Shocked. Shocked to find out that a system rigged against the student athlete came down on the side of the school and coach.
Former Vanderbilt basketball player Sheldon Jeter, embroiled in a transfer dispute with Commodores basketball coach Kevin Stallings, said Thursday his appeal to Commodores officials to be released to Pitt has been denied.
Jeter, from Beaver Falls High School, announced in May his intentions to transfer to another school closer to home. Stallings informed Jeter, as is his right under NCAA scholarship bylaws, that he could transfer to any school in the country with the exception of Pitt.
The rules for appealing a denial of transfer are stacked against the student. They can file an appeal, but it is filed with the school that employs the coach and from where the kid wants to depart. If anyone can find some examples where an appeal went against the coach I’d love to know.
The other detail is that we at least have confirmation of one piece of previously unclear information. Only Pitt was blocked by Vanderbilt and Kevin Stallings.
As the Vandy blog Anchor of Gold notes, this is the first time Stallings has put a restriction on a transfer. The reasonable suspicion on the restriction would be that Stallings believes there was some tampering — yet he won’t come out and make the accusation.
Jeter could still transfer to Pitt, but he could not receive a scholarship for the first year. That’s a tough pill to swallow and not surprisingly, Jeter isn’t saying what he will do.
Part of the problem here, is that after the initial news that Jeter had some restrictions on his transfer, no one talked. Jeter opted not to take it to the media. Apparently trying to work it out with Stallings and Vandy quietly. Vandy and Kevin Stallings refused to make any public comment. Stallings in particular wouldn’t say a word.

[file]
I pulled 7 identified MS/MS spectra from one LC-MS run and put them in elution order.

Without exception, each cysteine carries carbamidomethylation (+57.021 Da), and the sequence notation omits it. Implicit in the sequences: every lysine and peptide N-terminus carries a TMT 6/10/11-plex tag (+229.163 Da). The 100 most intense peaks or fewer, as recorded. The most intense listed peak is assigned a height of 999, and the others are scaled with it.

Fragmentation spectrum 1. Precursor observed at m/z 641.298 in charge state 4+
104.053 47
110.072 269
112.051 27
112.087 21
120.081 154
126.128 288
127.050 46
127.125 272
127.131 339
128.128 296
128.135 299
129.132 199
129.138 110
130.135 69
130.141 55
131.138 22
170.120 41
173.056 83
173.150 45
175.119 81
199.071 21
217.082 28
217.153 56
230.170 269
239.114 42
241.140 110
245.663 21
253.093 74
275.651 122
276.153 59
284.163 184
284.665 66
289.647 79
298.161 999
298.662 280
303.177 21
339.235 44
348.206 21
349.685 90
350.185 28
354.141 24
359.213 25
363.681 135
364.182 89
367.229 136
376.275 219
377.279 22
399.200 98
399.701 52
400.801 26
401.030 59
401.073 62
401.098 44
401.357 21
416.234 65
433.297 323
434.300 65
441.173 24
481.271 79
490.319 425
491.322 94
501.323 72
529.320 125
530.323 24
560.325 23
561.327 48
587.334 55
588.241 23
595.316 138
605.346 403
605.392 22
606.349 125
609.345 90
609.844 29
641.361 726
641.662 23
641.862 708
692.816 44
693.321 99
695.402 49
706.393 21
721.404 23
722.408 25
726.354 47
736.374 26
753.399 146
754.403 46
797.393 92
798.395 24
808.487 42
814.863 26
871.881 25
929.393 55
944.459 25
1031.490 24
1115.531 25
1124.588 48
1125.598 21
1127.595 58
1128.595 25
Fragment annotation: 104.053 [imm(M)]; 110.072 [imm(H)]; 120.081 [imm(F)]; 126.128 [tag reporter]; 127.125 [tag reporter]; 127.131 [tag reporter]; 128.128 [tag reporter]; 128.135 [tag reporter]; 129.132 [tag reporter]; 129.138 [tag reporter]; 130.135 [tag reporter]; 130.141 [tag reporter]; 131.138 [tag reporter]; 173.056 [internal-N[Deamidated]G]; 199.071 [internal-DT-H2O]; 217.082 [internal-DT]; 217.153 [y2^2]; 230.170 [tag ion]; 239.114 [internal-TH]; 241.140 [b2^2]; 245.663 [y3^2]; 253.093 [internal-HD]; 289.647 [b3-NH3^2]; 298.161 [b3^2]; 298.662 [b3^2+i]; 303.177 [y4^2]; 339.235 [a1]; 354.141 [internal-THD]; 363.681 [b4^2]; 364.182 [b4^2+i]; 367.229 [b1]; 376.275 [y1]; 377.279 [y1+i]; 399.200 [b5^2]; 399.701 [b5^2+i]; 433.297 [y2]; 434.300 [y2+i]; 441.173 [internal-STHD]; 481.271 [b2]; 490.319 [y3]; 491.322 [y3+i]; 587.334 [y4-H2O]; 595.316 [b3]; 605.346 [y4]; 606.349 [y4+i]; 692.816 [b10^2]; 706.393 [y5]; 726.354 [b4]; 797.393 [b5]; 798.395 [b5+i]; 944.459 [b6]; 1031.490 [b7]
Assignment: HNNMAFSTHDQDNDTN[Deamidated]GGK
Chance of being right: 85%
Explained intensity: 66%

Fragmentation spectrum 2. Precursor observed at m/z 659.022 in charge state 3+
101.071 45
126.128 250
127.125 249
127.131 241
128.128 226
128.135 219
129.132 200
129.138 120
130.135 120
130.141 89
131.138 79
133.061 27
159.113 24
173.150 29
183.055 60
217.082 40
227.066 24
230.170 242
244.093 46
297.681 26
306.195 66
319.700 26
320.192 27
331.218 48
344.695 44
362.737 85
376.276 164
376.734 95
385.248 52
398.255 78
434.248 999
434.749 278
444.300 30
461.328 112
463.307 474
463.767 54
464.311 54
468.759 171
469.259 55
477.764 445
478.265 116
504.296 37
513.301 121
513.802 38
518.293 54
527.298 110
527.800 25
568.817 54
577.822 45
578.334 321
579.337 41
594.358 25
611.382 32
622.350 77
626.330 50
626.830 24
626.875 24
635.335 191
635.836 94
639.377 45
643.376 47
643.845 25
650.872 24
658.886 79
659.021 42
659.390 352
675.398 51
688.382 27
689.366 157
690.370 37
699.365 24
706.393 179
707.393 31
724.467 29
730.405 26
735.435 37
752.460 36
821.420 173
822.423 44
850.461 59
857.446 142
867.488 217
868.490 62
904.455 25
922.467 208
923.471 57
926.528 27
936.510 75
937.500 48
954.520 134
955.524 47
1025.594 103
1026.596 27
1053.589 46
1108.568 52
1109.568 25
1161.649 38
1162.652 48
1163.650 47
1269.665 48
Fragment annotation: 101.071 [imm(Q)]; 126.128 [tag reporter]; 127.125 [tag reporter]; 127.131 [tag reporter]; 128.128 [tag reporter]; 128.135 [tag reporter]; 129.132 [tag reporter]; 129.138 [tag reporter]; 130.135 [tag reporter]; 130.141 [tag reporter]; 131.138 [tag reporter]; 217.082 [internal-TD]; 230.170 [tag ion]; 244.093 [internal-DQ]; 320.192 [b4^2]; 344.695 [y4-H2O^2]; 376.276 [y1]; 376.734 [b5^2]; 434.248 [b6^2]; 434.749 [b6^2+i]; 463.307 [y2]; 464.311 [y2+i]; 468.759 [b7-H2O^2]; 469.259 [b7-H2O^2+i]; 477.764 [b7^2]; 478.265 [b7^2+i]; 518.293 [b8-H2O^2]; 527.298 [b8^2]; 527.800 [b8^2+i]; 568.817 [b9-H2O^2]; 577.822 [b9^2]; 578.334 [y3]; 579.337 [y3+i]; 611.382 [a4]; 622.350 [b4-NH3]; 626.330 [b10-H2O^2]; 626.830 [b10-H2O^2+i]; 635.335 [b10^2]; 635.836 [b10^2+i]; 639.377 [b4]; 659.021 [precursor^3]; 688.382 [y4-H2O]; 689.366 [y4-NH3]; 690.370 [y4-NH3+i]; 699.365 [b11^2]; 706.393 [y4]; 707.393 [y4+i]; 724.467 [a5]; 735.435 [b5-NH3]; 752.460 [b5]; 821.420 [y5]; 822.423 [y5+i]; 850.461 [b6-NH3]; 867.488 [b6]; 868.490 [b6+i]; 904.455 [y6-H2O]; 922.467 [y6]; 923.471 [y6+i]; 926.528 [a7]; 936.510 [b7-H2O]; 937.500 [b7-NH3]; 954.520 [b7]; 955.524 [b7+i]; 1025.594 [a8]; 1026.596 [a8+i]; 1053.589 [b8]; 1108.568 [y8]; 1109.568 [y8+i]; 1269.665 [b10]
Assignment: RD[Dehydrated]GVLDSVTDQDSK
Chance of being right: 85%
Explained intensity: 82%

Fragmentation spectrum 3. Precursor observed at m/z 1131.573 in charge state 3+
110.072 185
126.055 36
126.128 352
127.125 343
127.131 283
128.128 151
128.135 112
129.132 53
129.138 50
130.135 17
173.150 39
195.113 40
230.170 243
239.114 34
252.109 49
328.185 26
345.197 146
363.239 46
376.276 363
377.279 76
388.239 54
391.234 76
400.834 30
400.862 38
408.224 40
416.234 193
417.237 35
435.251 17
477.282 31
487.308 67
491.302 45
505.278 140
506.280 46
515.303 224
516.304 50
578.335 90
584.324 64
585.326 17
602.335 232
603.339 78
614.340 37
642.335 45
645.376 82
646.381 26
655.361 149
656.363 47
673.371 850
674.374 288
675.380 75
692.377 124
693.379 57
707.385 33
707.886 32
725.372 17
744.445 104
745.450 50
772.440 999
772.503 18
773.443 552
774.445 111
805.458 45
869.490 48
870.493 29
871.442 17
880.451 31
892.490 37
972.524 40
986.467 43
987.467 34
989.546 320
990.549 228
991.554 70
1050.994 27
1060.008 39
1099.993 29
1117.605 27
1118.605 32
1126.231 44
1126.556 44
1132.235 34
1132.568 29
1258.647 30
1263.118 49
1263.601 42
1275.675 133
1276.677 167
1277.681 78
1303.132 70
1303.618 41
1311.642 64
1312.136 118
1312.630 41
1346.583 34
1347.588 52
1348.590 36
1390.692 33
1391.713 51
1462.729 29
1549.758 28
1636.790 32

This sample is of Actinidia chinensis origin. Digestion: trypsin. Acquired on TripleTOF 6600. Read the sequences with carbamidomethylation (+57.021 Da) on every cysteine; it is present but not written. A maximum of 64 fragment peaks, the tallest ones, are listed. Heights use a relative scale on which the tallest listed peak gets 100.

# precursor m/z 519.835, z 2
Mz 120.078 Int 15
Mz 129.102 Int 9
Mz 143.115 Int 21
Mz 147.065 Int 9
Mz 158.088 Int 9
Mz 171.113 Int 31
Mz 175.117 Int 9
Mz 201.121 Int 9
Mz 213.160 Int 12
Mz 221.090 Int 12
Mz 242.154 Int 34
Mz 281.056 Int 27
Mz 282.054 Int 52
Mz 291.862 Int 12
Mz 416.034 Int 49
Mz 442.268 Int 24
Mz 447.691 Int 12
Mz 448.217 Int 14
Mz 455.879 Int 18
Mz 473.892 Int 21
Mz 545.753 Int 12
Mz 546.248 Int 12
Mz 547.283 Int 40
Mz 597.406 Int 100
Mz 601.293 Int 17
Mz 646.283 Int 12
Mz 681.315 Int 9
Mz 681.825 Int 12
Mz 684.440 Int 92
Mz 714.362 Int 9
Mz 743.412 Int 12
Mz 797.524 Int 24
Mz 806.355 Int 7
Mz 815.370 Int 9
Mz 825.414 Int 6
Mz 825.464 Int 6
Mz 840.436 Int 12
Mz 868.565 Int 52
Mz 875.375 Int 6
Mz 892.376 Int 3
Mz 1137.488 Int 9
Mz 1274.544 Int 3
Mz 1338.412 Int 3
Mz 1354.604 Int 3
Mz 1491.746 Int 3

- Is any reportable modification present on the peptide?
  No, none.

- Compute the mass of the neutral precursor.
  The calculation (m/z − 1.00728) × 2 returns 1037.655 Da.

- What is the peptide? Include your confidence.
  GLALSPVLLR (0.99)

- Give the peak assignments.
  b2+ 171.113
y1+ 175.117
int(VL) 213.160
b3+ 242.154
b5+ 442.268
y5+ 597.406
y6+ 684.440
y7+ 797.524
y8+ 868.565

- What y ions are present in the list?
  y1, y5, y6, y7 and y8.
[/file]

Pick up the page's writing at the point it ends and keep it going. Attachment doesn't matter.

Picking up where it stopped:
Side note, in the Pittsburgh Post-Gazette piece it notes,
Stallings has not spoken publicly about his decision to deny Jeter a transfer to Pitt. Stallings could not be reached Thursday.
From The Tennesseean:
Stallings did not publicly disclose his reason for blocking Pitt.
Jeter has not returned numerous messages from The Tennessean seeking comment.
In case you missed some recent examples of transfers with restrictions that gained notoriety.
As for Vanderbilt’s denial of Jeter’s appeal, this isn’t the first time a college program has taken this kind of step and it certainly won’t be the last. There was Phil Martelli denying Todd O’Brien’s request to be cleared to play at UAB, and despite media pressure Martelli refused to budge.
And there’s also the case of former Wisconsin forward Jarrod Uthoff, who would ultimately be cleared to transfer to Iowa after head coach Bo Ryan was criticized publicly for prohibiting the move.
The Uthoff case from last year is the example from which I think Kevin Stallings learned the lesson of keeping quiet. Uthoff and his family made the restrictions public and helped create more attention on the matter. Bo Ryan responded — and did so poorly. He basically spoke of Uthoff as chattel. How the school and coaches invested in him by recruiting and coaching him while he was redshirting in his first year. As if that gave them greater right and claim to control his choices.
Not surprisingly, it blew up in Ryan and Wisconsin’s face and definitely played a role in removing the restrictions.
Conversely it could be fair to say Sheldon Jeter made a tactical error in being quiet about the matter. Uthoff and his parents made sure the media knew. He did interviews. Talked about it. Kept it in the news cycle and brought unwanted attention to Wisconsin and Bo Ryan.
Jeter allowed his situation to disappear from public awareness (outside of Pitt and Vandy fans). He let Vandy whisper some excuses without any rebuttal.
Jeter’s only leverage really was public attention. Vandy/Stallings, though, has the control over his transfer. The system is rigged to favor the school and coach. By trying to work quietly and with some dignity to the whole thing, he completely weakened his position to get what he wanted.